Co-Writer & Co-Publisher of a Grammy Award Nominated Recording, DJ & producer, Ryan Farish chats with us about his epic new chillout album, Spectrum, his production tech, and his creative process.
Ryan Farish is an artist, DJ, producer and co-writer of a Grammy nominated recording. With over 60 million views from user generated videos on YouTube and 32 million annual streams on Pandora and Spotify, it's no surprise that Ryan’s latest album, Spectrum, charted at #5 on the Billboard charts! Suffice to say Ryan Farish’s signature musical style continues to move a lot of people.
We caught up with the deep, charming and funny, Ryan over Skype to chat about the new album, his production techniques, the gear he uses, and his creative process. Also of interest are Ryan’s views on extending the life of music technology, how trance and chillout can be seen as essentially love songs, and the importance of making music for music’s sake.
Ask: I was just listening to Spectrum before the interview, which is a deep piece of work! I was completely immersed in “Raindrops on my window” and I want to mention again, this is a long album indeed. Was that intentional?
Ryan: Thanks! I didn’t start out with the idea of creating an album with 20 songs. As I began the album it just became a process and an enjoyable place for me. I remember when I had 10 or 11 songs and I was about ready to say this is an album. But I just didn’t want to stop. I didn’t want to leave that place that I was in musically.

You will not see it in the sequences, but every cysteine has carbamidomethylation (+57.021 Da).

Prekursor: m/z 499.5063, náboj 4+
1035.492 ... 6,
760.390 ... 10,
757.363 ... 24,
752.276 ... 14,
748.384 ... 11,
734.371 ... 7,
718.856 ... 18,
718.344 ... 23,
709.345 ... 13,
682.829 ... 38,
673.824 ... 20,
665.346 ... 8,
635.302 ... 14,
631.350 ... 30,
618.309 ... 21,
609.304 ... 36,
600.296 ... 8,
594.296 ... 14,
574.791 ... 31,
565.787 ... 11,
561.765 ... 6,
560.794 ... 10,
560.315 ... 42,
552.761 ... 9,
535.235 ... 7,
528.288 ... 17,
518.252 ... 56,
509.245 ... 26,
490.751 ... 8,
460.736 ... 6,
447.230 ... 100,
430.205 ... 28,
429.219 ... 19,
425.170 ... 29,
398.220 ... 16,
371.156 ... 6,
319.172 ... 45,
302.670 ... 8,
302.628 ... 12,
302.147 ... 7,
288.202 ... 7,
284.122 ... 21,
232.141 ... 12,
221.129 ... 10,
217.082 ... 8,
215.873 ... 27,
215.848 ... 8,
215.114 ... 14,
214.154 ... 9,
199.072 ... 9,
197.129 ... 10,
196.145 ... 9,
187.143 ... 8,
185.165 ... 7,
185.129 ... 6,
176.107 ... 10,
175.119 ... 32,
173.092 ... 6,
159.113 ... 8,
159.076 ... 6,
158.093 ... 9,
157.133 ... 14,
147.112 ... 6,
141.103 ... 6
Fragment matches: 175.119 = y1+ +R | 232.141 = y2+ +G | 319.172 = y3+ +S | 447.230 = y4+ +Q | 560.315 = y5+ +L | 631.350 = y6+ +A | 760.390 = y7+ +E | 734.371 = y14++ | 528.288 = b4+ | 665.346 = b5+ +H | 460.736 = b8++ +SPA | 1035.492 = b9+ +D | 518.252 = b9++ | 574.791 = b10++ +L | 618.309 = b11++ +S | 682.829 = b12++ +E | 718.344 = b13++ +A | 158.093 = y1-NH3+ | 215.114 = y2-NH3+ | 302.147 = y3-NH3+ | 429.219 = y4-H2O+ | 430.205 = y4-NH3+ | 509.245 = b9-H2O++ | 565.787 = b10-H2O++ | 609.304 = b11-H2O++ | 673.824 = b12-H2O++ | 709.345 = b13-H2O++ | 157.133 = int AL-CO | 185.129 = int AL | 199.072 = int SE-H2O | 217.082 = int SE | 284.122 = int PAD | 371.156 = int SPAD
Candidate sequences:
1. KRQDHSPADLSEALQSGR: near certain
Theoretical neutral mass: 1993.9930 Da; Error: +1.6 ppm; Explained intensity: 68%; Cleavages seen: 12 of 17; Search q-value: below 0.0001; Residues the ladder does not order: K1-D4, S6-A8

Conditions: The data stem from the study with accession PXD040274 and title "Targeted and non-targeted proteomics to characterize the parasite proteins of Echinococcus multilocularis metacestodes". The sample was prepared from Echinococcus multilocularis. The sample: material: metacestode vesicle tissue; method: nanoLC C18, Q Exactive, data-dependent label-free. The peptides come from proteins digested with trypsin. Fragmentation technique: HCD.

I felt like the music was really giving me so much and making me feel so good. I just didn’t want to stop the album. I made a decision to really let this thing be what it’s going to be and I’ll let the music stop when it tells me to stop. When I got to track 20 it felt complete and time to close the door and move on to the next thing.
Ask: How long were you making the album for?
Ryan: At least a year and a half. I had been doing a few singles. In fact, the last release prior to Spectrum was a trance single called "Distance" featuring Coury Palermo. It would’ve probably made good sense to follow that single up with more trance, but I wanted to be in a place where I was making music for music’s sake. And when "Distance" came out I was two or three songs into Spectrum.
Ask: There are still trance-like elements that permeate throughout Spectrum. Perhaps sometimes not as obvious as on an out and out trance record?
Ryan: Absolutely. For the most part to me, trance music and chillout music can be love songs. Not just lyrically but the feeling of the music which are all about builds and releases and creating a place for the listener to really escape to. The big difference for me between trance and chillout is the BPM. A lot of times you can take the same chord progressions of a beautiful ballad, when you put in the right beat and raise the BPM and add certain effects, it’s the same song but it can wear two different outfits.